Sponsored by: Renadyl™
Thousands of patients each day undergo kidney dialysis treatment across the United States. These patients are at an increased risk for infection because the hemodialysis process requires frequent use of catheters or needles to access the bloodstream. Patients who undergo hemodialysis have weakened immune systems, which increase their risk for infection. They require frequent hospitalizations and surgery where they might acquire an infection.
An infection can feel like the flu.
If a dialysis patient access gets infected, it can feel like a terrible flu with fever, chills, nausea, vomiting, and body aches. The infection may prevent patients from even receiving treatment through their access. An infection can even require a lengthy hospital stay to get better.
Can germs get into your body through your access?
Dialysis accesses are designed to make it easy for blood to get into and out of your body for dialysis treatments. Unfortunately, this also makes it very easy for germs to get into your body. An infection occurs when germs get into your body and multiply. Regrettably, nearly 1 in 10 people on dialysis will get an infection during the year.
What prevention can I take to from getting an infection?
The most important thing a patient can do to prevent infection through their access is proper hand hygiene. Patients should wash their hands for 30 seconds before touching near your access. It takes 30 seconds of washing to get rid of all the germs on your hands.
Infection prevention will vary depending on your access.
- Catheter- Patients with hemodialysis catheters are at a much higher risk of infection than those with a permanent access—germs like wet, warm, dark, and dirty places. If a catheter bandage gets wet or dirty, it can become a breeding place for germs to hide and multiply. Inform your dialysis care team immediately if you have a catheter and the bandage becomes wet or dirty.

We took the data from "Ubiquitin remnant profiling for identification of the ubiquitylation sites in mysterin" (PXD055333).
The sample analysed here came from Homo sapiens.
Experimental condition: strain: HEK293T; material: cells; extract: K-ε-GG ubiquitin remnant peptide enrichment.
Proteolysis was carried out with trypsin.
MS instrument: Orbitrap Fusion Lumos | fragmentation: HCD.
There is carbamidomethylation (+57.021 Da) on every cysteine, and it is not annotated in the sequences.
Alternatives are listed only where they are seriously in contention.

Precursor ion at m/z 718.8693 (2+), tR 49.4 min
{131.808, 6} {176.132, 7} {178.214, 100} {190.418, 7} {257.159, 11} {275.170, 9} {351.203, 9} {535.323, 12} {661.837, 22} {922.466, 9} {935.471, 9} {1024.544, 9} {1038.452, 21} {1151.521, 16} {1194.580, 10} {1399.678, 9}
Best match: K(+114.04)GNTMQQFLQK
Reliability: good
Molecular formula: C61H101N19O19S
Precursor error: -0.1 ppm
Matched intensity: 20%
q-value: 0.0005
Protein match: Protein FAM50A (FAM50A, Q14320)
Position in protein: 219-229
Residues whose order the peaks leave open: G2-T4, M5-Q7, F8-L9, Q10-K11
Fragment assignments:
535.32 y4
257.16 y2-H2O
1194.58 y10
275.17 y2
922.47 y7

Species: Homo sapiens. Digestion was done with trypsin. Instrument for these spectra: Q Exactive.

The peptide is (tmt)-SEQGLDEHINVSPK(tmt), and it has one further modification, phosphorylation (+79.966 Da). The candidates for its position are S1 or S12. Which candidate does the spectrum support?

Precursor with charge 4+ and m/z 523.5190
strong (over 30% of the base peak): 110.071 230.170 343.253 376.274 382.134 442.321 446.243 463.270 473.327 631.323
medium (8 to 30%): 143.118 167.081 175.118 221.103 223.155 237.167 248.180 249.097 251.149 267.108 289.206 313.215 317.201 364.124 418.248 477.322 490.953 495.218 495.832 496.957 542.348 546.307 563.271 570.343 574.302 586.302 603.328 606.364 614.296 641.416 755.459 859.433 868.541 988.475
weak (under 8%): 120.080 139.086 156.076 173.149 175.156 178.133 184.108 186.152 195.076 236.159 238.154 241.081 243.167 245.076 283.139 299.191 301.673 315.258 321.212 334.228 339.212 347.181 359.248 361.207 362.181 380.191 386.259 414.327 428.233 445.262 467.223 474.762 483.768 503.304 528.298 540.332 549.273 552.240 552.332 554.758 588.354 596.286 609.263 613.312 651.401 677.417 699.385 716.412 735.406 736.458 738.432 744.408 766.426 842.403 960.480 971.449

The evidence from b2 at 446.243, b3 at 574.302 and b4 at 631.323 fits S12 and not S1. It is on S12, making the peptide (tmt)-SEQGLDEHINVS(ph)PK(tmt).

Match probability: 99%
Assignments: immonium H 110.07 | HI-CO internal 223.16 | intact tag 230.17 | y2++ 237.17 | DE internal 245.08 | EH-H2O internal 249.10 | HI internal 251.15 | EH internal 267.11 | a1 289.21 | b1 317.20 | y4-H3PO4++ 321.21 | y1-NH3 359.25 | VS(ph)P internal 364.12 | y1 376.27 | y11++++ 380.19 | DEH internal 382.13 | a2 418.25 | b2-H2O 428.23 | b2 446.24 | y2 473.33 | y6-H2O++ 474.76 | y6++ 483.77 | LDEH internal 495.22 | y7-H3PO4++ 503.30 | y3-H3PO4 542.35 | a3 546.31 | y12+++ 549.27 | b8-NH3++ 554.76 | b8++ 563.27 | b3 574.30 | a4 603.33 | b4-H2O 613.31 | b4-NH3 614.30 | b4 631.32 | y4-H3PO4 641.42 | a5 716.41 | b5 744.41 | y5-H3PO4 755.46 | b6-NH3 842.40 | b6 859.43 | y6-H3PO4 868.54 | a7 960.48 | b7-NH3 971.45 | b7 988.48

- Fistula/Graft- Patients with a fistula or graft could get an infection if the area near or around the access has germs. Germs are everywhere, and any surface you touch with your hands or body carries germs. If you touch a surface with your access, wash it for at least 30 seconds with an antibacterial soap as soon as possible. Patients should always wash their access just before their dialysis treatment and then again after dialysis.
Patients should report any signs of redness, swelling, or pus near their access or if they get a fever, chills, or nausea to the dialysis team or kidney doctor. It is always safer to report any symptoms than to ignore them.
Learn more about our sponsor Renadyl™ here https://bit.ly/3sZDWbb
About the author
Steven Belcher, RN, MSN, MS, is a dedicated kidney advocate who began his journey 20 years ago as a dialysis nurse. This job inspired him to help as many people with kidney disease as he could. Not only did he spend two decades caring for a patient’s physical and emotional needs in a clinical setting, but he also educated the public on the risk factors of kidney disease. Some of his many philanthropic successes include being a keynote speaker at the National Association of Nephrology Technicians/ Technologists (NANT), presenting at community spaces, and launching radio shows.
He now focuses his time entirely on his organization Urban Kidney Alliance, which educates the public about kidney disease. His goal? To lower rates of Chronic Kidney Disease in urban communities in Baltimore, Maryland, across the country, and globally through education and collaboration.
Steve has also written the book “HOW TO SURVIVE OUTPATIENT HEMODIALYSIS: A GUIDE FOR PATIENTS WITH KIDNEY FAILURE.” You can read the book review here.
*These statements have not been evaluated by the US Food and Drug Administration. This information is not intended to diagnose, treat, cure, or prevent any disease. Always consult with a qualified healthcare professional prior to beginning any diet or exercise program or taking any dietary supplement. The content on our website is for informational and educational purposes only.